I’ll “tunnel” through fudge any day

16 Mar

Minneapolis is home to the Nordic Ware Company – manufacturer of bakeware, kitchen tools and more. The company is best known for creating the bundt pan after being approached by a woman seeking the pan she used in her native Germany. The tubular cast iron cake pan debuted in 1950 but it wasn’t until 1966 that the bundt pan gained worldwide notice – after one of the winning recipes in the Pillsbury Bake Off that year was a bundt cake – namely the Tunnel of Fudge. Even though baking is not my forte, I couldn’t resist replicating that award winning recipe and I found a version in Bundt Cake Bliss (2007) by Susanna Short (a gift from my friend Randee). It’s a rich cake but totally worth the effort. Not sure how it happens but as the cake settles, it creates a “tunnel of fudge” in every bite. As is always the case with baking, do follow the directions!  

Tunnel of Fudge Cake


2¼ cups flour

¾ cup cocoa powder

1¾ cup sugar

1¾ cup butter, softened

6 eggs

2 cups confectioners’ sugar

2 cups chopped walnuts or pecans (optional)

¾ cup confectioner’s sugar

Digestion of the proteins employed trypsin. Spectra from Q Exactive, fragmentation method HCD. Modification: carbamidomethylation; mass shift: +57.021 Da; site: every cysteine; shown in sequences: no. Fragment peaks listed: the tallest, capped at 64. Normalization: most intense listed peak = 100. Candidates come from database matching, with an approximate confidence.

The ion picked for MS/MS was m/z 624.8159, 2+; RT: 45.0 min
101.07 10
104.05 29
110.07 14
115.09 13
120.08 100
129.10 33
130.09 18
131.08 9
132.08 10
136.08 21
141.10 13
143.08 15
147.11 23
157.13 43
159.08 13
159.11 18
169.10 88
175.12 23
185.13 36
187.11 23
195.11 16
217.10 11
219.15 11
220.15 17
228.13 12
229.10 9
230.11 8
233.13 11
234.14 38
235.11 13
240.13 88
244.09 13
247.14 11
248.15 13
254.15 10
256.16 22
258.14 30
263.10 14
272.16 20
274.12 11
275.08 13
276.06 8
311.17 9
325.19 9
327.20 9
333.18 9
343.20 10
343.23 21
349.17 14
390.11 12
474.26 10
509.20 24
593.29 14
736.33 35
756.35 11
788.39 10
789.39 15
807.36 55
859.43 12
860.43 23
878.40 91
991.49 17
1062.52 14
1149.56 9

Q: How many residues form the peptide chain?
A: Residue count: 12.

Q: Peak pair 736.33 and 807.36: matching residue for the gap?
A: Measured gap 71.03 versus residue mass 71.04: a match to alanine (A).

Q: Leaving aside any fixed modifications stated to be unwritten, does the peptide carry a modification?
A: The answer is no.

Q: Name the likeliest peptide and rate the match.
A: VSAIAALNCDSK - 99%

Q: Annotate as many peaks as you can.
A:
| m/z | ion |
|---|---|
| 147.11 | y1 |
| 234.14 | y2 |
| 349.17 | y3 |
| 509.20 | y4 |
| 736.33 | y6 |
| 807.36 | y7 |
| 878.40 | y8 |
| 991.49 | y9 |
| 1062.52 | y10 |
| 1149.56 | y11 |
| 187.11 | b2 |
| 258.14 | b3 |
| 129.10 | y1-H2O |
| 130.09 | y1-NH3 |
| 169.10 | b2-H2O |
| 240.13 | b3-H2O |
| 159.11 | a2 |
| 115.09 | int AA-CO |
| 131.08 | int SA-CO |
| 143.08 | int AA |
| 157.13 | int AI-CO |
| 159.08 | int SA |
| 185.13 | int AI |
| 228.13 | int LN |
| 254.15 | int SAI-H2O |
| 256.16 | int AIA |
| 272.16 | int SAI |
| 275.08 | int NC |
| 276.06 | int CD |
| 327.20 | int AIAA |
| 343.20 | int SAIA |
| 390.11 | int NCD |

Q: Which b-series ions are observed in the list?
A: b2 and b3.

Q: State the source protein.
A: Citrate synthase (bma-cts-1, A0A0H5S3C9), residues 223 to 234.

¼ cup cocoa powder

4 to 6 teaspoons of milk or half-and-half

Heat oven to 350 degrees. Prepare a 12-cup Bundt pan using butter and flour or Baker’s Joy and set aside. Combine flour and cocoa powder and set aside. In a large bowl, cream sugar and butter until light and fluffy. Add eggs one at a time beating well after each addition. Gradually add 2 cups confectioners’ sugar and mix until thoroughly incorporated. Stir in flour mixture by hand until well blended. Gently stir in the nuts. Spoon the rather thick batter into the prepared pan.

Bake for 45 to 50 minutes or until the top is set and edges are beginning to pull away from sides of pan. Cool upright in pan on wire rack for 1½ hours to allow the fudge to set. Invert onto serving plate to cool thoroughly.

To make the glaze, combine confectioners’ sugar and cocoa powder with 4 tablespoons of milk or half and half. Mix thoroughly and add only enough milk to create a smooth, but pourable glaze. Spoon or brush the glaze over the top of the cake, allowing some to run down sides.

Note: I am fortunate to live in Minneapolis, home of Nordic Ware and more importantly, a factory outlet store!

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